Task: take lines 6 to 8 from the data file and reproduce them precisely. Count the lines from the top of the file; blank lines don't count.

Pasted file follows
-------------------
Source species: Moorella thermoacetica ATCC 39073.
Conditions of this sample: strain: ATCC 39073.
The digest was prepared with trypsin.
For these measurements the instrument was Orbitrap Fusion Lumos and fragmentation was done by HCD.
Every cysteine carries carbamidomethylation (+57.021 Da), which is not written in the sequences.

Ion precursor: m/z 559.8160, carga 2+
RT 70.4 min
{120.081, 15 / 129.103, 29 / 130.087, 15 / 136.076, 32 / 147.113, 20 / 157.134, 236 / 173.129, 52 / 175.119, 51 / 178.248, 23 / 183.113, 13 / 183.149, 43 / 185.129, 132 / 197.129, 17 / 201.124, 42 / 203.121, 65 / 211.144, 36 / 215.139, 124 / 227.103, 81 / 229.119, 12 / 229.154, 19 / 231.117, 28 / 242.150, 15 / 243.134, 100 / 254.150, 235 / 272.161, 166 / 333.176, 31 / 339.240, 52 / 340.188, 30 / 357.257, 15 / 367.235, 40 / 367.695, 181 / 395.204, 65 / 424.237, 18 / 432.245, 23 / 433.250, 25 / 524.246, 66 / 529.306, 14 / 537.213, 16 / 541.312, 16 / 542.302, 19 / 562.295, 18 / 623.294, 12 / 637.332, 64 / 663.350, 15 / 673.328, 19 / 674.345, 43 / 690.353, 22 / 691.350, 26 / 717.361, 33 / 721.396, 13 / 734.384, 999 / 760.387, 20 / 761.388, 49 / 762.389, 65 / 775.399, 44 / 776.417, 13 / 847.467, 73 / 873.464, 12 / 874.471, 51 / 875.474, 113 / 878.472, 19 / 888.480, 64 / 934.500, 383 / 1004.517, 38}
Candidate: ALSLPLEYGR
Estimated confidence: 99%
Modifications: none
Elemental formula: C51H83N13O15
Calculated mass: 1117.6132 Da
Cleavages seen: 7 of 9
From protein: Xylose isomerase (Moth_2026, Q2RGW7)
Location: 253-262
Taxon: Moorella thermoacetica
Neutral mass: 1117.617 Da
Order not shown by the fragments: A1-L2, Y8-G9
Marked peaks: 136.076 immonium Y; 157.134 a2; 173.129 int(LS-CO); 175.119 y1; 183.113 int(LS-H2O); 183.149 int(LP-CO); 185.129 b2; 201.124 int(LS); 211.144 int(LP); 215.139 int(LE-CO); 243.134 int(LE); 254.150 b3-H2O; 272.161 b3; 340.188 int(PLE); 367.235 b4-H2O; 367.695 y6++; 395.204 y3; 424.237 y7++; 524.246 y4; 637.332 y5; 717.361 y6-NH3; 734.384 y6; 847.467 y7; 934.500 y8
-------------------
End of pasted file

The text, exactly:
Ion precursor: m/z 559.8160, carga 2+
RT 70.4 min
{120.081, 15 / 129.103, 29 / 130.087, 15 / 136.076, 32 / 147.113, 20 / 157.134, 236 / 173.129, 52 / 175.119, 51 / 178.248, 23 / 183.113, 13 / 183.149, 43 / 185.129, 132 / 197.129, 17 / 201.124, 42 / 203.121, 65 / 211.144, 36 / 215.139, 124 / 227.103, 81 / 229.119, 12 / 229.154, 19 / 231.117, 28 / 242.150, 15 / 243.134, 100 / 254.150, 235 / 272.161, 166 / 333.176, 31 / 339.240, 52 / 340.188, 30 / 357.257, 15 / 367.235, 40 / 367.695, 181 / 395.204, 65 / 424.237, 18 / 432.245, 23 / 433.250, 25 / 524.246, 66 / 529.306, 14 / 537.213, 16 / 541.312, 16 / 542.302, 19 / 562.295, 18 / 623.294, 12 / 637.332, 64 / 663.350, 15 / 673.328, 19 / 674.345, 43 / 690.353, 22 / 691.350, 26 / 717.361, 33 / 721.396, 13 / 734.384, 999 / 760.387, 20 / 761.388, 49 / 762.389, 65 / 775.399, 44 / 776.417, 13 / 847.467, 73 / 873.464, 12 / 874.471, 51 / 875.474, 113 / 878.472, 19 / 888.480, 64 / 934.500, 383 / 1004.517, 38}